Issue 
La Houille Blanche
Number 67, Septembre 1979



Page(s)  391  397  
DOI  https://doi.org/10.1051/lhb/1979036  
Published online  01 December 2009 
Modélisation des écoulements diphasiques dans les codes avancés décrivant l'accident de dépressurisation dans les réacteurs à eau sous pression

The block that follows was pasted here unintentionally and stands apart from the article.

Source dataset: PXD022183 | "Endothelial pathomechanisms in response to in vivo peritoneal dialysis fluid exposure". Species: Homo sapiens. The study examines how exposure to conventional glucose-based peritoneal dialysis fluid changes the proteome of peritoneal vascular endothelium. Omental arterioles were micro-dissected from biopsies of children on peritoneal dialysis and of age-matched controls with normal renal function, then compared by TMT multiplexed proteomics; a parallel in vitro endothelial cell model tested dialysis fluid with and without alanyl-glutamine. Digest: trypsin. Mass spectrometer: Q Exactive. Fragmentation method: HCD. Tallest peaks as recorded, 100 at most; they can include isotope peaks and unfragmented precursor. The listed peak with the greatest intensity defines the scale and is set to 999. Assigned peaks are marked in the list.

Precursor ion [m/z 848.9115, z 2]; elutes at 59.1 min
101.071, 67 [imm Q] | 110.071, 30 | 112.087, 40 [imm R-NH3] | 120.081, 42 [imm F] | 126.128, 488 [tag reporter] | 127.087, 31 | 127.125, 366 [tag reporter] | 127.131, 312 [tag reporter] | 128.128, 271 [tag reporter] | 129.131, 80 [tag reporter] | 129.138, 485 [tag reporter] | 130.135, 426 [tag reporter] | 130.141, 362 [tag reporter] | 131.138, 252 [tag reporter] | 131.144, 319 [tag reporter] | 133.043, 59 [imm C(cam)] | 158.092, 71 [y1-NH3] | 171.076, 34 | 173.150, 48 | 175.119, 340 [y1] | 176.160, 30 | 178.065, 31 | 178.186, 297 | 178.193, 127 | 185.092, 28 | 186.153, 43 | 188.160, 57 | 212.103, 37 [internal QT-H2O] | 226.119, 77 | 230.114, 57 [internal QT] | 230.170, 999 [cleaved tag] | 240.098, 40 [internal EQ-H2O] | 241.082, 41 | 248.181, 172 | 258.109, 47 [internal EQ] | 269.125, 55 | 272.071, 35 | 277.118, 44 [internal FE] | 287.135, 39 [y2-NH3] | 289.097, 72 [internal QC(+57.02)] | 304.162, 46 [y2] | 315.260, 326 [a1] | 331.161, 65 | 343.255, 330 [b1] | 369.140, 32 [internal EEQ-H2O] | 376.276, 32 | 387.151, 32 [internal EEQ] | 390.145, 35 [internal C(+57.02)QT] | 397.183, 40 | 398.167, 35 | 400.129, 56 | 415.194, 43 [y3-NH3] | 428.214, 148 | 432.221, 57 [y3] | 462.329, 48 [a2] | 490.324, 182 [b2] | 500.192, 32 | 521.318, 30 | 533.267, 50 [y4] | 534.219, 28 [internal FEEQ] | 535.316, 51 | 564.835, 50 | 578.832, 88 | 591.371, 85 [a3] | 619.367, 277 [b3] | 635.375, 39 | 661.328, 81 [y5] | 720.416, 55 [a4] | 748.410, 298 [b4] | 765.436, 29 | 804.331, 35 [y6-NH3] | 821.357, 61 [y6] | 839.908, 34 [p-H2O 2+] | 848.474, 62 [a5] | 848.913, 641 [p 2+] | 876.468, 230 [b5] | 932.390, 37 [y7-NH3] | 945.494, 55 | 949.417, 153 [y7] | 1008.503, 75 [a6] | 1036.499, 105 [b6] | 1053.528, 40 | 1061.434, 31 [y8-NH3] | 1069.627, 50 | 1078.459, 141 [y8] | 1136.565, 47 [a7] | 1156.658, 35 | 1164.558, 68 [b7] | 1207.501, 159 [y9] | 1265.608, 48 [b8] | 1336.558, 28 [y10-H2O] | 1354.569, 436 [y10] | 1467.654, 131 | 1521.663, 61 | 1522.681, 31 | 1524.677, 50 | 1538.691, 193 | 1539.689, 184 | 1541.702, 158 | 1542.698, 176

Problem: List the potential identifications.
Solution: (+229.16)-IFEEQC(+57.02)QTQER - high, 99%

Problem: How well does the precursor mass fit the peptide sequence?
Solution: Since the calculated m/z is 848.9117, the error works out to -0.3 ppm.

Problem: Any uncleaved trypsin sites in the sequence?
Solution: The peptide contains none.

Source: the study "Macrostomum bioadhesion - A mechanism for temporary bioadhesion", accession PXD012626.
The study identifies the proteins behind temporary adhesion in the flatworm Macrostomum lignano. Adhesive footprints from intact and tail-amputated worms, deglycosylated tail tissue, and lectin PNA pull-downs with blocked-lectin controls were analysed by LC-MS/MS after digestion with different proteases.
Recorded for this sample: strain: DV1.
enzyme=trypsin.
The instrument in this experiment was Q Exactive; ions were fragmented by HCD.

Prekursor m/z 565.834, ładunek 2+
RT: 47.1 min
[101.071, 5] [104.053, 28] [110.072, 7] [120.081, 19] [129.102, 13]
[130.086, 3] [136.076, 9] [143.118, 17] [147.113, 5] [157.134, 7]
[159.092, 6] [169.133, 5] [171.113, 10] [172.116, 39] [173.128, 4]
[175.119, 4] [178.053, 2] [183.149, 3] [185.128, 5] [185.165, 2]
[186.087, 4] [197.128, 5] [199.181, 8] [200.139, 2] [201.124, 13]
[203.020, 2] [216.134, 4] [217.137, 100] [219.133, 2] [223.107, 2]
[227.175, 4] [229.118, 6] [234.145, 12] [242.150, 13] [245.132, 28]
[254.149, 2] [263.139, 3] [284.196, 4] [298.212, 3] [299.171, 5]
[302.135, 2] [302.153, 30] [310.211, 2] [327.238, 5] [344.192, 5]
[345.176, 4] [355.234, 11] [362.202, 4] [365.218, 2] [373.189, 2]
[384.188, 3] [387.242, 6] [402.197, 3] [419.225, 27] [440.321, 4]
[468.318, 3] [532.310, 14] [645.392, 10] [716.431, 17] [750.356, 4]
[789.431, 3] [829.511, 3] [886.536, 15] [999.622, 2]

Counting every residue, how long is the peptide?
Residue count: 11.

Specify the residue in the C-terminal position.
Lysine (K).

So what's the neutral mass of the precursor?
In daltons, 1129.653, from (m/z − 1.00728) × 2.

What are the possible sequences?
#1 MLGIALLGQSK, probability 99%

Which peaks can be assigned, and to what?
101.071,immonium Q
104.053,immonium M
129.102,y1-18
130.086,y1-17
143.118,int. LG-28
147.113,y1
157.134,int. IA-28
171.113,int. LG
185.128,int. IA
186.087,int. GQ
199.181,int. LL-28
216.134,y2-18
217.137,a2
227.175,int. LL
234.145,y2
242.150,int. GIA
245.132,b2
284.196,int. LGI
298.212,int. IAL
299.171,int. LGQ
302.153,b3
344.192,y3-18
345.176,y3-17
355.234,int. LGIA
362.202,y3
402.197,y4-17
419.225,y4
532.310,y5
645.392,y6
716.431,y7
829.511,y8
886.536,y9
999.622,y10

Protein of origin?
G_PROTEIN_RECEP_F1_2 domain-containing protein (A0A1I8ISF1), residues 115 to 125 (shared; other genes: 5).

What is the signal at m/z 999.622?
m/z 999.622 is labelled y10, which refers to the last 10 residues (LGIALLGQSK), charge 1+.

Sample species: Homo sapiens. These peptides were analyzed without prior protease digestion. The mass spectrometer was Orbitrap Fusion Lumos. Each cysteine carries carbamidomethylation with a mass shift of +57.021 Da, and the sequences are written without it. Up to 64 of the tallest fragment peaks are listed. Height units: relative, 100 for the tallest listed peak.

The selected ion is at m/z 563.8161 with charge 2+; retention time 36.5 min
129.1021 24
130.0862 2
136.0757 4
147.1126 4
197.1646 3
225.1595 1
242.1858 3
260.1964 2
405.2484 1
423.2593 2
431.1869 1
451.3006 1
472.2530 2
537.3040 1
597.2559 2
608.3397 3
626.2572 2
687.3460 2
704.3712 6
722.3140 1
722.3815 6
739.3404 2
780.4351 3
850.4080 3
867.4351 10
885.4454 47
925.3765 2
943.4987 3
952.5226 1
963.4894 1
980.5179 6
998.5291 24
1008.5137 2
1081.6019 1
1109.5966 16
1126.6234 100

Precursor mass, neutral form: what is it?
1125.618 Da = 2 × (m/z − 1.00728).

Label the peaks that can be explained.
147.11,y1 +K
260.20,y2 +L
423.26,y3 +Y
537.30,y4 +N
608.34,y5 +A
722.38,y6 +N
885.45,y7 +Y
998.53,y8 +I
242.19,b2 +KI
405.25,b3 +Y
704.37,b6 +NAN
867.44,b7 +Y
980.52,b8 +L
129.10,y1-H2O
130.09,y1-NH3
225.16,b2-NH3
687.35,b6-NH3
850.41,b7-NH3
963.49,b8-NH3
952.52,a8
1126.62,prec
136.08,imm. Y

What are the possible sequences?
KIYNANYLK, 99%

Modelling of twophase flow in advanced codes describing the depressurization accident in pressurewater reactors
Département de Sûreté Nucléaire CEN  FontenayauxRoses
Abstract